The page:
Art Nation - 'Liberation'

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Art Nation - 'Liberation'

A well-judged blend of familiar, genre-specific elements alongside a healthy dose of contemporary individuality.

Skid Row did it, H.e.a.t too – once their second singer, Erik Grönwall, had bedded in. What am I referring to? A toughening up of their sound by a young band – in this case Art Nation with the follow-up to their 2015 debut 'Revolution'. I'm speaking relatively mind, as the delectable synthesizers are even more prominent on this release, thus tempering any chance of the added heaviness spoiling an already winning recipe.

'Ghost Town' debuts with a decidedly AC/DC-style riff and a raw "megaphone" sounding vocal effect applied to front-man Alexander Strandell's opening lines; this sets up the lush, synth-powered chorus magnificently in a manner not dissimilar to biting through hard chocolate to discover a velvety praline filling... a technique AN employ to fine effect more than once on 'Liberation'.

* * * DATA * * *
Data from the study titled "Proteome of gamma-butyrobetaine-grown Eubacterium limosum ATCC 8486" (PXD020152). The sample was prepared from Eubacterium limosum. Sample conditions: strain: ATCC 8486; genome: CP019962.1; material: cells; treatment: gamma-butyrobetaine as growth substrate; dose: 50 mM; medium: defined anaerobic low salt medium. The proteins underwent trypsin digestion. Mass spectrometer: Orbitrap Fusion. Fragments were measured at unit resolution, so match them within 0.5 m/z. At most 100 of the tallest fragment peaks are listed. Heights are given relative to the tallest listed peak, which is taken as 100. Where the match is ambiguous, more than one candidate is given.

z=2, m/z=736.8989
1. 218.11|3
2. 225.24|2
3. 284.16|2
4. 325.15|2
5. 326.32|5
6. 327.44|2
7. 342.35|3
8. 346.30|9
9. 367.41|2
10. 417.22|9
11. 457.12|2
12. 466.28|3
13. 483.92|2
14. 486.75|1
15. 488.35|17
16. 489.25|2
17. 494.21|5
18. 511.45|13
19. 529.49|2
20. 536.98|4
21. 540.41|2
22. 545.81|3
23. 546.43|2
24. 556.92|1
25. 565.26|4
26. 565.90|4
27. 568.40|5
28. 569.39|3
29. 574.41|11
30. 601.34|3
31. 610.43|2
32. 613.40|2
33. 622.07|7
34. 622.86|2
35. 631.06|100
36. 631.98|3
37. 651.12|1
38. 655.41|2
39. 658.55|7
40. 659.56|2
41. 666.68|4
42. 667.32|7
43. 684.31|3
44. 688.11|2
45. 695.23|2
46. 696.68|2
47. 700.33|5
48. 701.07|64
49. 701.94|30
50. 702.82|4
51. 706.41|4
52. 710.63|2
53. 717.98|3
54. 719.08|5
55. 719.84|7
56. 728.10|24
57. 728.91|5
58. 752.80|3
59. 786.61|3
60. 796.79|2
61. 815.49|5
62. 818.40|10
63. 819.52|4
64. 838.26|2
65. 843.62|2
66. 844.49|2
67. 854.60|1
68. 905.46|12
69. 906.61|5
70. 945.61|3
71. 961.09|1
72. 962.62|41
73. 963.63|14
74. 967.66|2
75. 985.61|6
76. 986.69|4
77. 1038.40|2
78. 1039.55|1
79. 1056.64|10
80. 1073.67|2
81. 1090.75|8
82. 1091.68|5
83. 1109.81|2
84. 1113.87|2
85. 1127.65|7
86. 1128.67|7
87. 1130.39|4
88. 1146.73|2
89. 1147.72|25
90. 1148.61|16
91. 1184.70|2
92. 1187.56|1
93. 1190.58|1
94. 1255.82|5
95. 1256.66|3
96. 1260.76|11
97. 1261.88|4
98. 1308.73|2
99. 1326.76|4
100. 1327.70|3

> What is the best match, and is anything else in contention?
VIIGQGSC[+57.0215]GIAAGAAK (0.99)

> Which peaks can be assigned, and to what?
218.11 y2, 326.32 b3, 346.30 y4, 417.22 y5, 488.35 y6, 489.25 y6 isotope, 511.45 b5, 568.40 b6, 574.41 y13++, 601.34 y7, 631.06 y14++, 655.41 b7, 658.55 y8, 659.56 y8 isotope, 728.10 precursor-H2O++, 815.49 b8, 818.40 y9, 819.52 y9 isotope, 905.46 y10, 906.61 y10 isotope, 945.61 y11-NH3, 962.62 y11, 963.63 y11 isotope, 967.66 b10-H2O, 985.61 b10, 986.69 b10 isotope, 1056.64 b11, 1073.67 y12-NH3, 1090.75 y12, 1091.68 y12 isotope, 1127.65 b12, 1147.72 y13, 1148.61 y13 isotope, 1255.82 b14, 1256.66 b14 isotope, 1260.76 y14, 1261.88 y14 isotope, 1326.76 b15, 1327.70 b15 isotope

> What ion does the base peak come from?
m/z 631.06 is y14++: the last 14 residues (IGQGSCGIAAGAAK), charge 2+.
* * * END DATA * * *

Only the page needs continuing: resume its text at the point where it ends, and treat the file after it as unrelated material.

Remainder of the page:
'Maniac' is perhaps the pick of the album – a great workout track certainly – with its combination of driving guitars & keys alternating with the moody, bass-driven verse sections, while 'The Real Me' and its combination of punchy dynamics and attention-grabbing chorus strongly echoes the finer moment on 'Revolution'.

'Kiss Up & Kick Down' has a very contemporary Pop feel and in the wrong hands could sound a touch too mainstream, but – thanks mainly to Strandell's commanding delivery – it manages to win these ears over. 'One Nation' is even better, thanks to its storming, heavily Progressive-sounding instrumentation built on the tightly-knit rhythm section of drummer Carl Tudén and bassist Simon Gudmundsson.

The urgent 'A Thousand Charades' sees the synthesizers turned up to eleven, while closer 'What Do You Want' has a great, slowed-down tempo to the chorus that blends superbly with some cool, eighties synthwave-style keys.

'Liberation' has taken literally one full listen to convince as a worthy follow-up to 'Revolution', thanks to a well-judged blend of familiar, genre-specific elements alongside a healthy dose of contemporary individuality. In addition, if you enjoy Art Nation's two albums, you'd also do well to check out 'Overdrive' by Diamond Dawn, Strandell's former band.

Caesar Barton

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